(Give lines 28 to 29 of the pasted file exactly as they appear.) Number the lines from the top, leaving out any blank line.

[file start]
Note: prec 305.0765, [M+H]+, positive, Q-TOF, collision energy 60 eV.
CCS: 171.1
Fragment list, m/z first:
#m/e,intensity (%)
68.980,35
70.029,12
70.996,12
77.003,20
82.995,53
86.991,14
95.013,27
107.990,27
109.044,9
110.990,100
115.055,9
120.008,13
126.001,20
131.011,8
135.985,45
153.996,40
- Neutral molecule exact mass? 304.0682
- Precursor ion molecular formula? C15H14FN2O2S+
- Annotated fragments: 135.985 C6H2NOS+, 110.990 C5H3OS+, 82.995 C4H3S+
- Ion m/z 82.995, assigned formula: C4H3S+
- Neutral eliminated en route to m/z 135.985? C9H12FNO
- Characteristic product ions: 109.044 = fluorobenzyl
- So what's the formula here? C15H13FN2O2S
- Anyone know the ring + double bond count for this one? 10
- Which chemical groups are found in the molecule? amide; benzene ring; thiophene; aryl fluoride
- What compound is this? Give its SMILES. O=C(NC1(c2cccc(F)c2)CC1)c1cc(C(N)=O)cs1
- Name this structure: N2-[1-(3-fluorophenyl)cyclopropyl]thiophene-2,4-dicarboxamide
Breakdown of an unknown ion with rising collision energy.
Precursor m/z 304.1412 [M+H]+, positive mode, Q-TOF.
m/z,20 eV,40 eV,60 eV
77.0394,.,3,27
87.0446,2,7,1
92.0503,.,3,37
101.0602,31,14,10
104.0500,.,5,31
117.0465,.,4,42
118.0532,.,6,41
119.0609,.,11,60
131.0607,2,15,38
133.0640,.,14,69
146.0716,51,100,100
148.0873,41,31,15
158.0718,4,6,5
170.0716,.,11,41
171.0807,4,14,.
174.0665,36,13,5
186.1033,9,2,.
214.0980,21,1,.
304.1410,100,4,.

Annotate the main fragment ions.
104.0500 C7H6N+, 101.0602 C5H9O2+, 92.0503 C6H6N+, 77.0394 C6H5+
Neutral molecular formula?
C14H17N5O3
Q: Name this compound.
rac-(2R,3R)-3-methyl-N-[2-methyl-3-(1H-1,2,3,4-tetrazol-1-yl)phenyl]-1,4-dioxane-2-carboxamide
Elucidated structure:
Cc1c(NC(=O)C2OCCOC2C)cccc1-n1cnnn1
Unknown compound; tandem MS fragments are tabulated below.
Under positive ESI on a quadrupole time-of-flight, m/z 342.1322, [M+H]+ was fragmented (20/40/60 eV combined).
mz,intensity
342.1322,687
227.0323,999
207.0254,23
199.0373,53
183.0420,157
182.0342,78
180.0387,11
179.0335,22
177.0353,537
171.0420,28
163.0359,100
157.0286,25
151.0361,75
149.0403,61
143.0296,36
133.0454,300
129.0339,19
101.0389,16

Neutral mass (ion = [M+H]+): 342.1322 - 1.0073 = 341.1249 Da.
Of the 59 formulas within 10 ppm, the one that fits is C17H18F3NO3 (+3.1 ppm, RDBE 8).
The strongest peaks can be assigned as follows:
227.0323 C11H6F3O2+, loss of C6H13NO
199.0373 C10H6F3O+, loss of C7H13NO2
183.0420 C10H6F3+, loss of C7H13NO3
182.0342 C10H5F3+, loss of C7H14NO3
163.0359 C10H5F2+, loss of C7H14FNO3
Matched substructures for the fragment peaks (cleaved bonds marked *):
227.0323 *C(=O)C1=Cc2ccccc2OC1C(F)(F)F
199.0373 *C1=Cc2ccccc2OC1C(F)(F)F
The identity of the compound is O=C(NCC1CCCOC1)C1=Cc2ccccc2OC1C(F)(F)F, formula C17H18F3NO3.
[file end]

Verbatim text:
- Anyone know the ring + double bond count for this one? 10
- Which chemical groups are found in the molecule? amide; benzene ring; thiophene; aryl fluoride